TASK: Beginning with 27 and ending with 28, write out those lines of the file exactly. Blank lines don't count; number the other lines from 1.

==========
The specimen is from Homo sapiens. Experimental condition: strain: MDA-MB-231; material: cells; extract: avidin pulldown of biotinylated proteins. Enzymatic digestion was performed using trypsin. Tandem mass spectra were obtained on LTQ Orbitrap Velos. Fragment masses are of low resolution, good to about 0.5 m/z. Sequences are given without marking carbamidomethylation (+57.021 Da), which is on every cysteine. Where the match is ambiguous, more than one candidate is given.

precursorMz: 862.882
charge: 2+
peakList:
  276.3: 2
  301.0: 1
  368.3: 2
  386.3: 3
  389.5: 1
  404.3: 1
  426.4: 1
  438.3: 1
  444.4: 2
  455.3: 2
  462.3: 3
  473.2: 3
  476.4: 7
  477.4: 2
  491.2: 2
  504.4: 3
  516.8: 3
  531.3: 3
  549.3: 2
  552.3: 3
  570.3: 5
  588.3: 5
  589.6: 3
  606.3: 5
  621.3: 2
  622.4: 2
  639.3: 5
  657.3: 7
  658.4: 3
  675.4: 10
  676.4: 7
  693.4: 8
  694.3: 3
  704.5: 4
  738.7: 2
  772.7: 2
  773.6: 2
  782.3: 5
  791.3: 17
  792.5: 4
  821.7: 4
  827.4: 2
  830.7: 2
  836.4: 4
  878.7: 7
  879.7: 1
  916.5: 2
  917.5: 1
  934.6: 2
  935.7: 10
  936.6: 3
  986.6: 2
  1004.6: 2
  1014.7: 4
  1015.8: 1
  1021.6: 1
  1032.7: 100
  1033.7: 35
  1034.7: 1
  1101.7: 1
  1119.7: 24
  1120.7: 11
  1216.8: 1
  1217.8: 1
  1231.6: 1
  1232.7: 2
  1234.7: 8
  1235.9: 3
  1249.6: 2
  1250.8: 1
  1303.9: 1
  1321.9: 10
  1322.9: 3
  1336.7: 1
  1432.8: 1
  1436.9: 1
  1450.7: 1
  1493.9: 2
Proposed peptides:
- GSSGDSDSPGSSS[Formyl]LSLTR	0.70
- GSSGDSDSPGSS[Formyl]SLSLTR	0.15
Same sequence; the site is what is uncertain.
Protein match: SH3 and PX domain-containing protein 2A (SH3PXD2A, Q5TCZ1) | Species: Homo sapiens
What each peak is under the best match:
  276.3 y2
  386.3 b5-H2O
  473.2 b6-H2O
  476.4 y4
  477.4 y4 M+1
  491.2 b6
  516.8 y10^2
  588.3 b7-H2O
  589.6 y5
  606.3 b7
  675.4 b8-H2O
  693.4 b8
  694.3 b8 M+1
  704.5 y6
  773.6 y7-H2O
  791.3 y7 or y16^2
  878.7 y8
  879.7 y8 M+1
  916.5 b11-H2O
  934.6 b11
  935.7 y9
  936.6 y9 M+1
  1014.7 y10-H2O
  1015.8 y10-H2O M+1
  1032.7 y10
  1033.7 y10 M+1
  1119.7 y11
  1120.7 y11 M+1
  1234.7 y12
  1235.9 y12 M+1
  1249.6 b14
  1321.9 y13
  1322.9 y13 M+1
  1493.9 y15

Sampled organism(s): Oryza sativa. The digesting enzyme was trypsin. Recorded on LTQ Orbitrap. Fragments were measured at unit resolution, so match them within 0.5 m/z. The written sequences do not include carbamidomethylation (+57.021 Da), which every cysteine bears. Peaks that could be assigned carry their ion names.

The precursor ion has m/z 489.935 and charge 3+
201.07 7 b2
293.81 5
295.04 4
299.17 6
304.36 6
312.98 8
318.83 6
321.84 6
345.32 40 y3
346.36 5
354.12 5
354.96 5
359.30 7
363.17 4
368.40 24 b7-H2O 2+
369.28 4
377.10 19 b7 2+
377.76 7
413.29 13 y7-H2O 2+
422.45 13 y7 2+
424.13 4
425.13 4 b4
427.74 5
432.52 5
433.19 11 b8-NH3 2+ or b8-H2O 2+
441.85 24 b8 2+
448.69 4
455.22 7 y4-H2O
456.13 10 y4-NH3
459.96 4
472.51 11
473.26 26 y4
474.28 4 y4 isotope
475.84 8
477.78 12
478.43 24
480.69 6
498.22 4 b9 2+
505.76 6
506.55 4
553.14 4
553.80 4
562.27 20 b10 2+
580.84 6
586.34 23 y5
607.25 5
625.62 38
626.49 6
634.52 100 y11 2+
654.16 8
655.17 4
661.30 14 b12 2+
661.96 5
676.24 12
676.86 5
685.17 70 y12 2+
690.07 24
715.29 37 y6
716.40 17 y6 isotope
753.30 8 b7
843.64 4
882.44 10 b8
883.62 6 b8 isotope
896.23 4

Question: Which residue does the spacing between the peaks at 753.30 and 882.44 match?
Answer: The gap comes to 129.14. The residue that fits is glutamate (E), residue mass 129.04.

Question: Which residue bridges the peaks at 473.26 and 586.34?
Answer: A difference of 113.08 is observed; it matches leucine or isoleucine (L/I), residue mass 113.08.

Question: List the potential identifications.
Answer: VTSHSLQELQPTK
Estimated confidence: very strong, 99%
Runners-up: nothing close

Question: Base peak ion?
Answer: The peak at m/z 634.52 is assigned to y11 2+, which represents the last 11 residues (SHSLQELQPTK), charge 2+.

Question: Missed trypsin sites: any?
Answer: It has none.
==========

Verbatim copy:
  589.6: 3
  606.3: 5